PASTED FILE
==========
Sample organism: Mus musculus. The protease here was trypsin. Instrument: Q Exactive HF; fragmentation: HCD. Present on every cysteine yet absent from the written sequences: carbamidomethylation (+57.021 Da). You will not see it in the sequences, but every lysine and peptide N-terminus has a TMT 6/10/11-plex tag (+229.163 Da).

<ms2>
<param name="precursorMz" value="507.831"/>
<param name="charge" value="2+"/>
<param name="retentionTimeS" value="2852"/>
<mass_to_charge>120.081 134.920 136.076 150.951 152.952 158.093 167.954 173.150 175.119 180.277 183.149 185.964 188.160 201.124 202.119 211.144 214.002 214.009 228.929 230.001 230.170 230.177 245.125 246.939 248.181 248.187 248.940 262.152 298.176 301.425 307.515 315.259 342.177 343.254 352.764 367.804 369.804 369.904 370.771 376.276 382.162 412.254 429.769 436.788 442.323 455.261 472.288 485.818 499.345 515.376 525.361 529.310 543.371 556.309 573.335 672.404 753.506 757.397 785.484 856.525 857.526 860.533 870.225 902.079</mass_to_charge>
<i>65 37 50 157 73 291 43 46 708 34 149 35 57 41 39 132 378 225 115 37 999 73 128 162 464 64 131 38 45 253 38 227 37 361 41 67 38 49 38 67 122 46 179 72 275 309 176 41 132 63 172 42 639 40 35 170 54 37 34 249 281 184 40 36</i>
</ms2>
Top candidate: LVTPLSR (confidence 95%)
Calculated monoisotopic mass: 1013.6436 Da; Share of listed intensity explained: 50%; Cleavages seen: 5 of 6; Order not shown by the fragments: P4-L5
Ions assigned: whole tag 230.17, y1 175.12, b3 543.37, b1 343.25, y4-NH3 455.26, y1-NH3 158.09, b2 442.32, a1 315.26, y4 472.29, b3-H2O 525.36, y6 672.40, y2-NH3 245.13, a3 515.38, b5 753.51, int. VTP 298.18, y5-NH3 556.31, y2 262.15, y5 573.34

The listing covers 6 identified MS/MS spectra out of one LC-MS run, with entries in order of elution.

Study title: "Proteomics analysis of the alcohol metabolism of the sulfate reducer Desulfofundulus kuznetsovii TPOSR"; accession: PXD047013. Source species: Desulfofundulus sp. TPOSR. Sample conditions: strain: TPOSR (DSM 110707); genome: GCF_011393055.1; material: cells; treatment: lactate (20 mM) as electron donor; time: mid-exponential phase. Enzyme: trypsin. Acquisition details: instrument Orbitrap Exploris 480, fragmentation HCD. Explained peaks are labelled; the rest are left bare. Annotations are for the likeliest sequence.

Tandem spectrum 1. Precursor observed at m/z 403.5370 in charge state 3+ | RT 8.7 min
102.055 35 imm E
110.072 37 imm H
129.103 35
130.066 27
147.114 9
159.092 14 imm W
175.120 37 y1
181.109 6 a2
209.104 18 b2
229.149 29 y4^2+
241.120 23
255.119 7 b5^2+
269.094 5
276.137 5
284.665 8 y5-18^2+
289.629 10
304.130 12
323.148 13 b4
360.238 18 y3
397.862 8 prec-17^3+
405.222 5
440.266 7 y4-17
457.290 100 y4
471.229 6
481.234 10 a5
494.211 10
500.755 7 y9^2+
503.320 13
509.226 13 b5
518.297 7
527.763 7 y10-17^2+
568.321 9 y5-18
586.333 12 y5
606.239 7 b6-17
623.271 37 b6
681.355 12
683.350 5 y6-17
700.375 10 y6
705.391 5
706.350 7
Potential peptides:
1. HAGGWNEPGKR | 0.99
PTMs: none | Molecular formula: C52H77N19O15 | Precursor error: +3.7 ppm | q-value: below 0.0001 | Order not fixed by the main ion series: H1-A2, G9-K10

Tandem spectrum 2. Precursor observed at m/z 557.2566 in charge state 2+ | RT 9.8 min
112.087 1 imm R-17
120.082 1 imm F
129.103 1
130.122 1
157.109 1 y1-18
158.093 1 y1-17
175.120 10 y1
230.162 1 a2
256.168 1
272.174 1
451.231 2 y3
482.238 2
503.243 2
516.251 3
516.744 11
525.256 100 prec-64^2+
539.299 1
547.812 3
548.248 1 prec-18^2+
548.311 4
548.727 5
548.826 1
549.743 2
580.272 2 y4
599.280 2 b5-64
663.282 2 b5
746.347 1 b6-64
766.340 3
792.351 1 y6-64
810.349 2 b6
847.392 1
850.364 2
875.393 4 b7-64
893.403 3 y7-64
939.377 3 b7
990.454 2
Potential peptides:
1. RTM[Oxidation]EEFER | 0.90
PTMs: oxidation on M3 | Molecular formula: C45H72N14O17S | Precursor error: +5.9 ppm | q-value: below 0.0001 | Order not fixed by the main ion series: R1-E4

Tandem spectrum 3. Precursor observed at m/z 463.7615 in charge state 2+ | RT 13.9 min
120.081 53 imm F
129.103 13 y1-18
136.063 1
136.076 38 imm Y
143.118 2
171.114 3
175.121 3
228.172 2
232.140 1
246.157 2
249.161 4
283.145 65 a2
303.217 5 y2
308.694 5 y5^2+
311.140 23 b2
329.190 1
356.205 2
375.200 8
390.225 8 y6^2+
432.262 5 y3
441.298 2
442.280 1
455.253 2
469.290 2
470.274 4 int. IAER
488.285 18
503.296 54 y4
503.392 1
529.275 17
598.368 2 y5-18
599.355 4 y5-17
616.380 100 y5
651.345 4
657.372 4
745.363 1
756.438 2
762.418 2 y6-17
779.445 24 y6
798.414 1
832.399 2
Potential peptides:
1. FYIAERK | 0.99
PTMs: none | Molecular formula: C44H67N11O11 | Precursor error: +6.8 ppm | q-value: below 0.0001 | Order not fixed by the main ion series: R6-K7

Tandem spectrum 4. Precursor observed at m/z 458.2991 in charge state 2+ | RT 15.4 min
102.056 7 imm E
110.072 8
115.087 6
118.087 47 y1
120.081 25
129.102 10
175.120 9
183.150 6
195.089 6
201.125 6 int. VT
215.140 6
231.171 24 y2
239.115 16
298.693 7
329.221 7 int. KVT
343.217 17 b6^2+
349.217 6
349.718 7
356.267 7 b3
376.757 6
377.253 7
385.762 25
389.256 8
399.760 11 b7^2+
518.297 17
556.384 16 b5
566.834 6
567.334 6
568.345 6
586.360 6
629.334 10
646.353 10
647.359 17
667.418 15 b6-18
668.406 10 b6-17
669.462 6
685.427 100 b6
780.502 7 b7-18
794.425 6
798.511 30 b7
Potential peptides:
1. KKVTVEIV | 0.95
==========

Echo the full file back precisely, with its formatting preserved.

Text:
Sample organism: Mus musculus. The protease here was trypsin. Instrument: Q Exactive HF; fragmentation: HCD. Present on every cysteine yet absent from the written sequences: carbamidomethylation (+57.021 Da). You will not see it in the sequences, but every lysine and peptide N-terminus has a TMT 6/10/11-plex tag (+229.163 Da).

<ms2>
<param name="precursorMz" value="507.831"/>
<param name="charge" value="2+"/>
<param name="retentionTimeS" value="2852"/>
<mass_to_charge>120.081 134.920 136.076 150.951 152.952 158.093 167.954 173.150 175.119 180.277 183.149 185.964 188.160 201.124 202.119 211.144 214.002 214.009 228.929 230.001 230.170 230.177 245.125 246.939 248.181 248.187 248.940 262.152 298.176 301.425 307.515 315.259 342.177 343.254 352.764 367.804 369.804 369.904 370.771 376.276 382.162 412.254 429.769 436.788 442.323 455.261 472.288 485.818 499.345 515.376 525.361 529.310 543.371 556.309 573.335 672.404 753.506 757.397 785.484 856.525 857.526 860.533 870.225 902.079</mass_to_charge>
<i>65 37 50 157 73 291 43 46 708 34 149 35 57 41 39 132 378 225 115 37 999 73 128 162 464 64 131 38 45 253 38 227 37 361 41 67 38 49 38 67 122 46 179 72 275 309 176 41 132 63 172 42 639 40 35 170 54 37 34 249 281 184 40 36</i>
</ms2>
Top candidate: LVTPLSR (confidence 95%)
Calculated monoisotopic mass: 1013.6436 Da; Share of listed intensity explained: 50%; Cleavages seen: 5 of 6; Order not shown by the fragments: P4-L5
Ions assigned: whole tag 230.17, y1 175.12, b3 543.37, b1 343.25, y4-NH3 455.26, y1-NH3 158.09, b2 442.32, a1 315.26, y4 472.29, b3-H2O 525.36, y6 672.40, y2-NH3 245.13, a3 515.38, b5 753.51, int. VTP 298.18, y5-NH3 556.31, y2 262.15, y5 573.34

The listing covers 6 identified MS/MS spectra out of one LC-MS run, with entries in order of elution.

Study title: "Proteomics analysis of the alcohol metabolism of the sulfate reducer Desulfofundulus kuznetsovii TPOSR"; accession: PXD047013. Source species: Desulfofundulus sp. TPOSR. Sample conditions: strain: TPOSR (DSM 110707); genome: GCF_011393055.1; material: cells; treatment: lactate (20 mM) as electron donor; time: mid-exponential phase. Enzyme: trypsin. Acquisition details: instrument Orbitrap Exploris 480, fragmentation HCD. Explained peaks are labelled; the rest are left bare. Annotations are for the likeliest sequence.

Tandem spectrum 1. Precursor observed at m/z 403.5370 in charge state 3+ | RT 8.7 min
102.055 35 imm E
110.072 37 imm H
129.103 35
130.066 27
147.114 9
159.092 14 imm W
175.120 37 y1
181.109 6 a2
209.104 18 b2
229.149 29 y4^2+
241.120 23
255.119 7 b5^2+
269.094 5
276.137 5
284.665 8 y5-18^2+
289.629 10
304.130 12
323.148 13 b4
360.238 18 y3
397.862 8 prec-17^3+
405.222 5
440.266 7 y4-17
457.290 100 y4
471.229 6
481.234 10 a5
494.211 10
500.755 7 y9^2+
503.320 13
509.226 13 b5
518.297 7
527.763 7 y10-17^2+
568.321 9 y5-18
586.333 12 y5
606.239 7 b6-17
623.271 37 b6
681.355 12
683.350 5 y6-17
700.375 10 y6
705.391 5
706.350 7
Potential peptides:
1. HAGGWNEPGKR | 0.99
PTMs: none | Molecular formula: C52H77N19O15 | Precursor error: +3.7 ppm | q-value: below 0.0001 | Order not fixed by the main ion series: H1-A2, G9-K10

Tandem spectrum 2. Precursor observed at m/z 557.2566 in charge state 2+ | RT 9.8 min
112.087 1 imm R-17
120.082 1 imm F
129.103 1
130.122 1
157.109 1 y1-18
158.093 1 y1-17
175.120 10 y1
230.162 1 a2
256.168 1
272.174 1
451.231 2 y3
482.238 2
503.243 2
516.251 3
516.744 11
525.256 100 prec-64^2+
539.299 1
547.812 3
548.248 1 prec-18^2+
548.311 4
548.727 5
548.826 1
549.743 2
580.272 2 y4
599.280 2 b5-64
663.282 2 b5
746.347 1 b6-64
766.340 3
792.351 1 y6-64
810.349 2 b6
847.392 1
850.364 2
875.393 4 b7-64
893.403 3 y7-64
939.377 3 b7
990.454 2
Potential peptides:
1. RTM[Oxidation]EEFER | 0.90
PTMs: oxidation on M3 | Molecular formula: C45H72N14O17S | Precursor error: +5.9 ppm | q-value: below 0.0001 | Order not fixed by the main ion series: R1-E4

Tandem spectrum 3. Precursor observed at m/z 463.7615 in charge state 2+ | RT 13.9 min
120.081 53 imm F
129.103 13 y1-18
136.063 1
136.076 38 imm Y
143.118 2
171.114 3
175.121 3
228.172 2
232.140 1
246.157 2
249.161 4
283.145 65 a2
303.217 5 y2
308.694 5 y5^2+
311.140 23 b2
329.190 1
356.205 2
375.200 8
390.225 8 y6^2+
432.262 5 y3
441.298 2
442.280 1
455.253 2
469.290 2
470.274 4 int. IAER
488.285 18
503.296 54 y4
503.392 1
529.275 17
598.368 2 y5-18
599.355 4 y5-17
616.380 100 y5
651.345 4
657.372 4
745.363 1
756.438 2
762.418 2 y6-17
779.445 24 y6
798.414 1
832.399 2
Potential peptides:
1. FYIAERK | 0.99
PTMs: none | Molecular formula: C44H67N11O11 | Precursor error: +6.8 ppm | q-value: below 0.0001 | Order not fixed by the main ion series: R6-K7

Tandem spectrum 4. Precursor observed at m/z 458.2991 in charge state 2+ | RT 15.4 min
102.056 7 imm E
110.072 8
115.087 6
118.087 47 y1
120.081 25
129.102 10
175.120 9
183.150 6
195.089 6
201.125 6 int. VT
215.140 6
231.171 24 y2
239.115 16
298.693 7
329.221 7 int. KVT
343.217 17 b6^2+
349.217 6
349.718 7
356.267 7 b3
376.757 6
377.253 7
385.762 25
389.256 8
399.760 11 b7^2+
518.297 17
556.384 16 b5
566.834 6
567.334 6
568.345 6
586.360 6
629.334 10
646.353 10
647.359 17
667.418 15 b6-18
668.406 10 b6-17
669.462 6
685.427 100 b6
780.502 7 b7-18
794.425 6
798.511 30 b7
Potential peptides:
1. KKVTVEIV | 0.95